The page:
Today marks the one billionth time the term "cinÃ©ma vÃ©ritÃ©
" was applied incorrectly. This time it was in reference to a commercial for blue jeans or cell phones or something. I know what you're saying: "They're just words, man" or, "why do we have to categorize anything?"
Jay Ward's "Cap'n Crunch and Friends" $13.98 at Amoeba
Yeah, I see your point, Mr. Manson. Why don't I prepare for you a fro-yo topped with Cap'n Crunch, which is my term for rat poison? They're just words, after all. Oh, and the yogurt isn't really yogurt.
My point is, what is most often referred to as cinÃ©ma vÃ©ritÃ© is not only philosophically diametrically opposed to actual cinÃ©ma vÃ©ritÃ© but (more damningly), it conflates irreconcilable understandings of the nature of reality, God, the universe and everything else!
CinÃ©ma Direct -or- what pretty much everyone erroneously refers to as CinÃ©ma VÃ©ritÃ©
is documentary genre that began in QuÃ©bec
in 1958. The Quiet Revolution
, a cultural assertion of the French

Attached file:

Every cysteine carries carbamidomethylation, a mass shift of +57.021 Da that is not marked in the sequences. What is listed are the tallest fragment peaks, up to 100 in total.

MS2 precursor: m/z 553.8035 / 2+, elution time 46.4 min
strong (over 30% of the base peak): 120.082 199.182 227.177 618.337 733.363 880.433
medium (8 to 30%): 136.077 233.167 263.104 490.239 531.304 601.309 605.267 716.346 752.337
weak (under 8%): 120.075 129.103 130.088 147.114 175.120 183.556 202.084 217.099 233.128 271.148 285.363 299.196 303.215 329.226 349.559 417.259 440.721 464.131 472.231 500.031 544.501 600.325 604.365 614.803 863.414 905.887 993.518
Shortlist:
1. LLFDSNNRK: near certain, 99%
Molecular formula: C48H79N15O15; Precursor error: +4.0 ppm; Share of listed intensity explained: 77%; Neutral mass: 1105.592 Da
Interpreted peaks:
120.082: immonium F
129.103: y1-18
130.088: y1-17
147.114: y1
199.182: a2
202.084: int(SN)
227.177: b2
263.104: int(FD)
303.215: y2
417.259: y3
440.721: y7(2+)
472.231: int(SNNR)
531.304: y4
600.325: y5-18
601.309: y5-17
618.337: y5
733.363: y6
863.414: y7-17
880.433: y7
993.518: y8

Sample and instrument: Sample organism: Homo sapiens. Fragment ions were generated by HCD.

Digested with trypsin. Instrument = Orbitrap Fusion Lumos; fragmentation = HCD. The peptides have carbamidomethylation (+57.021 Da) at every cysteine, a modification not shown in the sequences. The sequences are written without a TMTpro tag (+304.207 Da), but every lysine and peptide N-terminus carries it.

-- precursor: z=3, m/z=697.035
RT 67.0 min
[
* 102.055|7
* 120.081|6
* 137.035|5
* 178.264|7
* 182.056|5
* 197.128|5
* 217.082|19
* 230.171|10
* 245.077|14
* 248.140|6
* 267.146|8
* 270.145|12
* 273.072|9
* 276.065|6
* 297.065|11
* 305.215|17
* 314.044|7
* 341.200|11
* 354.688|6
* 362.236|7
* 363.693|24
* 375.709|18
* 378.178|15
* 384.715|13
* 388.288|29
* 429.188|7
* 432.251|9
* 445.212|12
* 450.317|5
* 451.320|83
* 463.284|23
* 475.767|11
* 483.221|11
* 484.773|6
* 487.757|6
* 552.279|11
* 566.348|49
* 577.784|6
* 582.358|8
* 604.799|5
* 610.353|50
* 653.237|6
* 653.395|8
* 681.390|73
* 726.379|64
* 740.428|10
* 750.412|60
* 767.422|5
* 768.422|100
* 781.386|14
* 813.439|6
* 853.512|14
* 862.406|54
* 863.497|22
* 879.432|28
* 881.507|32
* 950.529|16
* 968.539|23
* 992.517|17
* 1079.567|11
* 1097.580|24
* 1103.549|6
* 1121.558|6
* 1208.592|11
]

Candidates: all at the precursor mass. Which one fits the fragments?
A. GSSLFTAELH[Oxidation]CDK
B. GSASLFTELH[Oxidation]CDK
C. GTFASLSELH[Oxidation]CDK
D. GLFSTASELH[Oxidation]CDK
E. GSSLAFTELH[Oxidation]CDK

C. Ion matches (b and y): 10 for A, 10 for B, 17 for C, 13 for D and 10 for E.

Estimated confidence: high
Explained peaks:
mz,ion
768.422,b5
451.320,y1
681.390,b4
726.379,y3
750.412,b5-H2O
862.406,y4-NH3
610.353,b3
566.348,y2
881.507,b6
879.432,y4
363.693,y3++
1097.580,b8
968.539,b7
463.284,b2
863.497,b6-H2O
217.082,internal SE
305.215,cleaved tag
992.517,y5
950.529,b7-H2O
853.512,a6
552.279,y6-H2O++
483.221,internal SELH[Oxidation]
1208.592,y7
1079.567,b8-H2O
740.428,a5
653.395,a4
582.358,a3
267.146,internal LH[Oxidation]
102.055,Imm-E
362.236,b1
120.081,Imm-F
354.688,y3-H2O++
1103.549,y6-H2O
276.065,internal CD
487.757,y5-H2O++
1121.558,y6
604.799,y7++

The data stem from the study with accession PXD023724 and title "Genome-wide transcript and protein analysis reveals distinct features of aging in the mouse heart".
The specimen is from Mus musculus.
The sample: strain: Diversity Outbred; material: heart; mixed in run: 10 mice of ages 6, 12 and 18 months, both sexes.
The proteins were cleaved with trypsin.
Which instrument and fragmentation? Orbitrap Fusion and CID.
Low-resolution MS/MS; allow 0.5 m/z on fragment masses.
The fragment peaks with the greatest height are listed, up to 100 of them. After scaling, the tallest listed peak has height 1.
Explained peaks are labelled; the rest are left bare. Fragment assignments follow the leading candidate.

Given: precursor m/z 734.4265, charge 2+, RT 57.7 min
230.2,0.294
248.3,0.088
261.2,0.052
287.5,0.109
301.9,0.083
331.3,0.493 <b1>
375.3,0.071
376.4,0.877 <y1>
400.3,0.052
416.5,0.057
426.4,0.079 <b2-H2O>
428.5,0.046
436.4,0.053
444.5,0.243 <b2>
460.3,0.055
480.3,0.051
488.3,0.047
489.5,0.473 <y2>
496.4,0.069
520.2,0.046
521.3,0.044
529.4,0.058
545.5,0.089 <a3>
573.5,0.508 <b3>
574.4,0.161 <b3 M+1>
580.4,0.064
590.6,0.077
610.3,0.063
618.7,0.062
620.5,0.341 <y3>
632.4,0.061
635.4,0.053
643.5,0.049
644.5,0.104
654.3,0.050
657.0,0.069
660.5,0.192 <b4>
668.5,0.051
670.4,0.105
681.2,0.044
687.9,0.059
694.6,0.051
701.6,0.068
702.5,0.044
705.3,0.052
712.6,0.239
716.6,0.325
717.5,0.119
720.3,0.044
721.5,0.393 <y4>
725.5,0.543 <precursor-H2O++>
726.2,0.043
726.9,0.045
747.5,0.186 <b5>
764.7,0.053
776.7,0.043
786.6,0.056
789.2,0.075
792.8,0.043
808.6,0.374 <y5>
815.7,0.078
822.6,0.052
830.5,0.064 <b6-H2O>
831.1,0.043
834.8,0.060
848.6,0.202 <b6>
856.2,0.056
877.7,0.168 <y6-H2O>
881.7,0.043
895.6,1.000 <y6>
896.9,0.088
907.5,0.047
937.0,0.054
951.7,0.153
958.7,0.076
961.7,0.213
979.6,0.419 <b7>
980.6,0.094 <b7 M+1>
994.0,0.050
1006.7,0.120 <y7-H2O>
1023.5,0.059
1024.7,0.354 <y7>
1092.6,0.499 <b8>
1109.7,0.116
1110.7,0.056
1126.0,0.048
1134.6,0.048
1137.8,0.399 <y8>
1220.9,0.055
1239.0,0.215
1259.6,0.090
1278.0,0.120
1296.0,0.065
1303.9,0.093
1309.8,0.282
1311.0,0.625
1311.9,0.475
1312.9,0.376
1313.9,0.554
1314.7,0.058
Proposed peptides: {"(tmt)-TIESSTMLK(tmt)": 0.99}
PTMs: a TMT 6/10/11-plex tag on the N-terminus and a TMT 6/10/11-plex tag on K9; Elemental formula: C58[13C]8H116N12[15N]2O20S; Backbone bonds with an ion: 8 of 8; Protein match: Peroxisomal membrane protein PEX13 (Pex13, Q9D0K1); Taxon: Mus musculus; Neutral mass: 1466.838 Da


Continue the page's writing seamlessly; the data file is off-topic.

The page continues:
-speaking majority under the rule of the Anglo
-minority, encouraged the development of a distinct QuÃ©bÃ©cois identity.
The most unfortunate by-product of la Revolution Tranquille
As part of this cultural expression, filmmakers sought to re-instill truthfulness in the documentary genre, which, by the 1950s was usually studio-based propaganda rife with dramatizations and mickey mousing. In 1922's Nanook of the North,
for example, Nanook (actually an Inuit
living in Inukjuak
, Quebec) was built an oversized igloo to share with his wife (who wasn't really his wife) to allow a camera crew and sufficient lighting inside. He was filmed hunting with a harpoon. In the scene, Allakariallak looks in the direction of the camera laughing and smiling memorably. He only knew how to hunt with guns. You can almost hear Robert Flaherty
taking him aside and asking, "Could you act... you know... more Eskimo?"